He knew there had to be an all-points bulletin out for him, and he knew he couldn’t stay out in the open, especially in this part of the city, for long. The police, he knew, loved to patrol Causeway Street. The criminal element used the darkness provided by the elevated subway line as a way to conduct their business in between the routine sweeps. He heard, even as he walked closer to the Garden, the steel wheels of the Green Line subway headed for the elevated line to head out to Lechmere, or to the lower level at the corner of Canal and Causeway.
Five minutes later, he approached the station, his eyes darting back and forth, from the far side of Canal to the chain link fence to his right. There weren’t many waiting for the subway, as there were no events at the Garden on this night: the Celtics were done, the Bruins on the road. Cars passed frequently, not slowing for pedestrians, or other cars for that matter. Even with the meager light from nearby street lamps, Duane could see the rivets bolted to the green steel columns that held the elevated tracks up like Sisyphus and his stone. He slipped by the station, and he couldn’t help but feel anxious as he passed it: he felt the illuminated Green and Orange Line signs perched above the black doors staring at his back accusingly, as if they had eyes. He turned right onto Causeway, only to feel his skin crawl as another set of signs peered down.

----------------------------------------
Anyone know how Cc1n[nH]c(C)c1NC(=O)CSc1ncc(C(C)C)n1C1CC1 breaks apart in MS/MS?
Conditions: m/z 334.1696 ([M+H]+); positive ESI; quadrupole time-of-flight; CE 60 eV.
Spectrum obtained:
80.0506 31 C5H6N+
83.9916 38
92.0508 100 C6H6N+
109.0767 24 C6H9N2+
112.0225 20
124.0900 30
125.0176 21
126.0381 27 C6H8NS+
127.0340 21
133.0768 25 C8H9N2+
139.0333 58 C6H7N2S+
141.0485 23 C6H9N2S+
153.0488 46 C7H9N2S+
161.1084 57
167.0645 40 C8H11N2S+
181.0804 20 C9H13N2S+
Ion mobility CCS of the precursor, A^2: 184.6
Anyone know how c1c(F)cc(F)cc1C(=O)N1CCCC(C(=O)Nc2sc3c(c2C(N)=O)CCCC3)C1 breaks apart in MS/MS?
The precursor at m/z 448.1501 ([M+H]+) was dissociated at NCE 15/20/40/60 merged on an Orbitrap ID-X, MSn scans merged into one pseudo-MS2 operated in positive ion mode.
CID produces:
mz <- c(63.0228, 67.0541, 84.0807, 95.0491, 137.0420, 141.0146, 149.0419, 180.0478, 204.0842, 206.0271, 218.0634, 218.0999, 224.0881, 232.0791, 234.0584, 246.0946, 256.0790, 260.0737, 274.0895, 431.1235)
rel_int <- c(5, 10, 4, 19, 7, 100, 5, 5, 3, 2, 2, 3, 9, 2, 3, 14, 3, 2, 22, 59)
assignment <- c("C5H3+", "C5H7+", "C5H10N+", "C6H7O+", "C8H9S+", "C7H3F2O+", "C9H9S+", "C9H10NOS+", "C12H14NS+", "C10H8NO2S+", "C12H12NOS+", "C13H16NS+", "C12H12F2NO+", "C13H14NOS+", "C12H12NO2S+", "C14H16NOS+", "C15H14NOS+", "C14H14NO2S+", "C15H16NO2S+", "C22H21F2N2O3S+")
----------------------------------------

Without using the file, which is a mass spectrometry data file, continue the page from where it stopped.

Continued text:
Duane paused at the black lamp post that stood in front of the station, the one with the large letter T in the circle, if only to catch his breath. He closed his eyes and gulped air. Within seconds, he felt his resolve building once again. He was close to freedom, some eighty feet or so before he entered the Garden and followed other passengers to the Commuter Rail platform in the rear of the building.